Mulembe! In Lugisu, the local language spoken east of Mbale, it means hello. I’ve been in Uganda now for almost 2 weeks. With limited internet and full on training with two trustees who came with me, I wasn’t able to post much. A lot has happened that I don’t even know where to start… so mzungu how are you?
Overwhelmed but ready to roll my sleeves up! There’s a lot of work to be done in the communities we work in and in the new ones we’re planning to expand into. I’m coordinating 3 projects which are also the key pillars of the NGO, Communities for Development: saving groups, IGAs (income generating activities) and feasibility research for a social project. We kicked off formations of 2 new groups already (out of 4) in villages around Buyaga. I’d like to be able to conduct two saving group trainings before Xmas which is only 3 weeks away. We’re also planning to run in parallel the income generating activities training, and currently we’re in discussions with a friend of contact in Mbale– a consultant currently working on a research with University of East Anglia. Finally, there’s a lot to be done in terms of local staff training, opening bank account for people, more workshops and the list goes on.
In awe of beauty of rural Uganda. Uganda is green and fertile, mountainous and full of majestic rivers. The color of the soil is beautiful, from bright red to almost black and the bio-diversity is incredible. People smile with their eyes and their happiness, despite many hardships, is truly remarkable. Behind people’s optimism lies horrors of the dark past though, in particular, the deeds of most infamous dictator in Uganda, Idi Amin.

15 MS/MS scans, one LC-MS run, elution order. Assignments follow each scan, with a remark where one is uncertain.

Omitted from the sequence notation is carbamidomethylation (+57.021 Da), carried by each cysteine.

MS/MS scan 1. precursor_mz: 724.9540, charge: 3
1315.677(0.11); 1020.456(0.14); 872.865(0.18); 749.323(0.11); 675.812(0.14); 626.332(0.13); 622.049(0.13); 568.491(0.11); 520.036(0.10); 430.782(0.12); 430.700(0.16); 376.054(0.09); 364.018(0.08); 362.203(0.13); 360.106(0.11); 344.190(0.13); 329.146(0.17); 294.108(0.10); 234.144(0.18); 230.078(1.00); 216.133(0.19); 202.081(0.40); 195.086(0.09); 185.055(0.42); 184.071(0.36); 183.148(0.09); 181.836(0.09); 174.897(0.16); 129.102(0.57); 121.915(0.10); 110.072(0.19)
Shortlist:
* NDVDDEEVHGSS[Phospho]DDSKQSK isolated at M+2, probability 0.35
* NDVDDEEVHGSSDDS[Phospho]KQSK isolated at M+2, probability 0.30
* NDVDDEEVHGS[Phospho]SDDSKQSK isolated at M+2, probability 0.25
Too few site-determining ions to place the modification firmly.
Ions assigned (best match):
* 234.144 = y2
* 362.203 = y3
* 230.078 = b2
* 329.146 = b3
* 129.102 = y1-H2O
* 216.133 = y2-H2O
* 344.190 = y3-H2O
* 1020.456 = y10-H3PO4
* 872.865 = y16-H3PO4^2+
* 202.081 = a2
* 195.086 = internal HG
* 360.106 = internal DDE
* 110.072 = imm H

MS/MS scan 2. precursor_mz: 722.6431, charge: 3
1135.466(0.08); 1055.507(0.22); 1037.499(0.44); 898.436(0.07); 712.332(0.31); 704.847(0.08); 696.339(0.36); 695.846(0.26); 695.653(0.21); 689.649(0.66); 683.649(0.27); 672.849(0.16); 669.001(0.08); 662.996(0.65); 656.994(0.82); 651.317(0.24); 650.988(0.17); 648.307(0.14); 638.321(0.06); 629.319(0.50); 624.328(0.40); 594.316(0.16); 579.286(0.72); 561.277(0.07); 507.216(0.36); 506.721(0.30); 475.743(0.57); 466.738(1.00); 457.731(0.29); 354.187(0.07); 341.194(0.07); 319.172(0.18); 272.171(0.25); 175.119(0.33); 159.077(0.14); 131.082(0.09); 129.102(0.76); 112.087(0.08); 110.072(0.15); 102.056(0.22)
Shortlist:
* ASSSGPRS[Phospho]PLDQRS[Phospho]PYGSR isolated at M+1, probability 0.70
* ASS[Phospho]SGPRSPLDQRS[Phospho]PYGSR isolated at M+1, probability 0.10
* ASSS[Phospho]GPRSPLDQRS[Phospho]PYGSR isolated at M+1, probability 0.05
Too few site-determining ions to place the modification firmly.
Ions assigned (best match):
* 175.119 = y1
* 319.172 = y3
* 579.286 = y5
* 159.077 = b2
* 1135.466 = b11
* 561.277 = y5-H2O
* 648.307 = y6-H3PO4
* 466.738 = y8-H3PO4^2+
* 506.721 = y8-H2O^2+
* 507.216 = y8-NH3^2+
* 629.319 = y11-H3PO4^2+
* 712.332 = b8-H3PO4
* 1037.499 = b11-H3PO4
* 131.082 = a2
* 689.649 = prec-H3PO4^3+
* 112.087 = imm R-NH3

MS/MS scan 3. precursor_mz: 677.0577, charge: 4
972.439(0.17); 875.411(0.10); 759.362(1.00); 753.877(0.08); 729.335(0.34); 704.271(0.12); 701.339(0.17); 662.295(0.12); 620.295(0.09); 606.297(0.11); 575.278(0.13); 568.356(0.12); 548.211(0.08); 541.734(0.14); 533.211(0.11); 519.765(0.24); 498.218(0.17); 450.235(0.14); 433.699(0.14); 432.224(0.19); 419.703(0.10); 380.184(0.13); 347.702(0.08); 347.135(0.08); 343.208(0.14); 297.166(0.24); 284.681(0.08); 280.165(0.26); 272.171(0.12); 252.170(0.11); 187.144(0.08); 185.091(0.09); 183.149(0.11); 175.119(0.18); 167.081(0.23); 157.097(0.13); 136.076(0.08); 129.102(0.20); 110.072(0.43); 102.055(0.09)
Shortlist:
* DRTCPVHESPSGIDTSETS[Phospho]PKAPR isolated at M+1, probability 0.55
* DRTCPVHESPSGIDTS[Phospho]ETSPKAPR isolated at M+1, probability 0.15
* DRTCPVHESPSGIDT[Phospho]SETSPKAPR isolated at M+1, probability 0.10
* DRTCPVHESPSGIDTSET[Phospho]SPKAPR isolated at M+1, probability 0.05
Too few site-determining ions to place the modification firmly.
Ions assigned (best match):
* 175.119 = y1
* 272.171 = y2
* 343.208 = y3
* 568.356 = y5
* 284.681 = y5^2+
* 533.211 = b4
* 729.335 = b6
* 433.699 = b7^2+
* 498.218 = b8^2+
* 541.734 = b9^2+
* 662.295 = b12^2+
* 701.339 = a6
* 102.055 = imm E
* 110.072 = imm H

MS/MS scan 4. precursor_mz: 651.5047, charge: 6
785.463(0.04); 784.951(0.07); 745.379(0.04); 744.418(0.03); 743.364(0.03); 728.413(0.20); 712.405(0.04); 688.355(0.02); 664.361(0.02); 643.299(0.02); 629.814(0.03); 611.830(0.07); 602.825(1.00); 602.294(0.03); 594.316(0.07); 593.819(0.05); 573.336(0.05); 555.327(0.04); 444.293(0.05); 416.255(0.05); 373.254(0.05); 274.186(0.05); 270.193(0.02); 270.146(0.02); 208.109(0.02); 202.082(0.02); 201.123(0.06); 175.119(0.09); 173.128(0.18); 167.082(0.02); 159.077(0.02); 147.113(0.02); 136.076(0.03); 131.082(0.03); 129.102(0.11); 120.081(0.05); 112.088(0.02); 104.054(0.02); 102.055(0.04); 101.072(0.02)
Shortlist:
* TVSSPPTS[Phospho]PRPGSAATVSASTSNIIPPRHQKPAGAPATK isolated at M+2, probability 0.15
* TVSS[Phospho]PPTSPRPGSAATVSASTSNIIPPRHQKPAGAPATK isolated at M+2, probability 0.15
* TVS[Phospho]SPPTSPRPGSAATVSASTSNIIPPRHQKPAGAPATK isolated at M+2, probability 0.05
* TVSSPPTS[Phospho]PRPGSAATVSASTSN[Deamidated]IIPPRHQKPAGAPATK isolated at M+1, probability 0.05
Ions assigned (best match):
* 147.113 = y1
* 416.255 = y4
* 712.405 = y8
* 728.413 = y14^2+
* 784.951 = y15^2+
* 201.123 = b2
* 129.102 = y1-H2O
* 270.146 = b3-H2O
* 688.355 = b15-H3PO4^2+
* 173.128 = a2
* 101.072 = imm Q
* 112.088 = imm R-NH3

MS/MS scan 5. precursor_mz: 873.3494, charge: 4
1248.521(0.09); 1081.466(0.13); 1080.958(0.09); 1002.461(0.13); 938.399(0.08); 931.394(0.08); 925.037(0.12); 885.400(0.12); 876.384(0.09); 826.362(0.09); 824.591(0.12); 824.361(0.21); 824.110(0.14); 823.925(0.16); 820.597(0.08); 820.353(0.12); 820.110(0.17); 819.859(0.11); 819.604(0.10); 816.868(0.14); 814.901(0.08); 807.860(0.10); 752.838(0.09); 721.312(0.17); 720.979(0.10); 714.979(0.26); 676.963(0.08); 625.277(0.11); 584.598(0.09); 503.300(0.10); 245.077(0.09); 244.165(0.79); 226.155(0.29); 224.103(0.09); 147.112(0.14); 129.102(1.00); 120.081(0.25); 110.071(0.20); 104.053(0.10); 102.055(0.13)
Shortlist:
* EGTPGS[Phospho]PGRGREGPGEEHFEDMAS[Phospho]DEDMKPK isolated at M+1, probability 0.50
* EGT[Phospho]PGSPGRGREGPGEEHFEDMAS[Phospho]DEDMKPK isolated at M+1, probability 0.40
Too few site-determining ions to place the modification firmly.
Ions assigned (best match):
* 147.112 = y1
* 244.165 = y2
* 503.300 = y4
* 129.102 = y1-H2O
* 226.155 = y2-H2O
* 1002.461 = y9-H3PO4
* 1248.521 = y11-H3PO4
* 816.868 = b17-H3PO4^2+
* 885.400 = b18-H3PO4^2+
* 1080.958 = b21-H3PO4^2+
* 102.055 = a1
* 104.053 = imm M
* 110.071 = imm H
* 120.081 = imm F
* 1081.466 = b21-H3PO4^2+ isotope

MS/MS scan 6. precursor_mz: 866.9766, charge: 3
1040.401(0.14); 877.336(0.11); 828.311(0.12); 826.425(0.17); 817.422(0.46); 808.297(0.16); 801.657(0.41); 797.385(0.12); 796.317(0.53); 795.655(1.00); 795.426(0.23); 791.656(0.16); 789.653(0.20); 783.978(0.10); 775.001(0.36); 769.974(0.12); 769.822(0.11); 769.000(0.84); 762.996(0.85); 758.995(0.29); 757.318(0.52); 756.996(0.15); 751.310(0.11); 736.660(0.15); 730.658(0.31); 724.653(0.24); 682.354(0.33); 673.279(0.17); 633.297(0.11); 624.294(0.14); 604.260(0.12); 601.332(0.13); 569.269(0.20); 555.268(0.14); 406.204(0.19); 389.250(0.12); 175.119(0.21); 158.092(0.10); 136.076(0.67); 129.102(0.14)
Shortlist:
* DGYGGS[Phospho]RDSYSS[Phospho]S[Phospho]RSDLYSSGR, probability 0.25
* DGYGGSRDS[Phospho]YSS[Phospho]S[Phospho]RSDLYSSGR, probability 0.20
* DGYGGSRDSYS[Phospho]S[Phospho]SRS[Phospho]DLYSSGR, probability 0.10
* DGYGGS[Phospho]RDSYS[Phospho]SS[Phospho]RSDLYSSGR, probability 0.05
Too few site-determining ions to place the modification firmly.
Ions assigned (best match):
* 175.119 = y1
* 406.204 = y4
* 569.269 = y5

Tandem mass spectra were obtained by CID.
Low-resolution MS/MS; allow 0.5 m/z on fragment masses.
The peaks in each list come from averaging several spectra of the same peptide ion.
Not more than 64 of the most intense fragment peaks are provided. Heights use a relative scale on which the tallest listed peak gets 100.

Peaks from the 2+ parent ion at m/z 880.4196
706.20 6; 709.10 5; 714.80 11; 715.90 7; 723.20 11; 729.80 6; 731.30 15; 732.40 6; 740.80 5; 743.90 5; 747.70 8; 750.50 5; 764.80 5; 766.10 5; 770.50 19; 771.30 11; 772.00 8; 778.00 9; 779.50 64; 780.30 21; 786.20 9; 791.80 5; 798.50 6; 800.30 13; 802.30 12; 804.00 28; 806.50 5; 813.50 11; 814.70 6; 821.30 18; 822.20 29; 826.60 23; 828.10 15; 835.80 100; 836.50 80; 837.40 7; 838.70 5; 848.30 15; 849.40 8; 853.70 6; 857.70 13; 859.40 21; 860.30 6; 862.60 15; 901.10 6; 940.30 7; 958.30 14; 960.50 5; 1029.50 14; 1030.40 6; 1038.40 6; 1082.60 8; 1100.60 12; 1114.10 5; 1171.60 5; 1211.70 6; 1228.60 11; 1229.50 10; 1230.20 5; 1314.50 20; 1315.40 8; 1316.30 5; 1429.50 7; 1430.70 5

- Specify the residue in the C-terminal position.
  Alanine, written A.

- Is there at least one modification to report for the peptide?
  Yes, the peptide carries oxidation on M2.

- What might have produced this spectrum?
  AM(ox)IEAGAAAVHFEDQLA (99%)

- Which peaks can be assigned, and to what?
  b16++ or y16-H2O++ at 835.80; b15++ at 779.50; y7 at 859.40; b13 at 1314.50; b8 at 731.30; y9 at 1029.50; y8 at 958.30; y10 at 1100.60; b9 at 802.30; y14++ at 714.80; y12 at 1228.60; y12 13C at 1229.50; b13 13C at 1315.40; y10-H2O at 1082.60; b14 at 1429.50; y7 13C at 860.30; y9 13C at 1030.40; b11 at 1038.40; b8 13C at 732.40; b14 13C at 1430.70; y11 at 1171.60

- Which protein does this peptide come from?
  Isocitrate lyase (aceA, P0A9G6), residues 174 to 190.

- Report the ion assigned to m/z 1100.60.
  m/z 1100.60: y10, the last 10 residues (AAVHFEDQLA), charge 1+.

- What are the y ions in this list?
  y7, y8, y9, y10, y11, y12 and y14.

Happy – it’s contagious here! Ugandans are genuinely happy. The country is safe (or at least most of it), people play music everywhere you go (upbeat African drums!), everyone is chilled out and welcome you to talk to them even if you don’t speak the local language. They’re also very community-orientated they look after each other and each other’s children and the family is not just the immediate one, it’s also extended family with whom they quite often live under one roof.
Thoughtful. Poverty is visible. Communities need basic infrastructure, basic sanitation and improved health care. Around 80% of Uganda is rural and around half of that are smallholder farmers living below the national rural poverty line. The challenges are countless: climate change, variability of rain, lack of access to roads for transportation, lack of health care, kids labor and more…
Sometimes out of my comfort zone… – have you ever tried shower without running water and shower head? Have you ever tried washing dishes without a sink in the kitchen and running water? Seen a snake right outside your house? Been eaten alive by mosquitos? 🙂
*mzungu – white person
Please help people in Bulambuli by donating here:
This money will be going into the communities and there’s so much to be done…Thank you!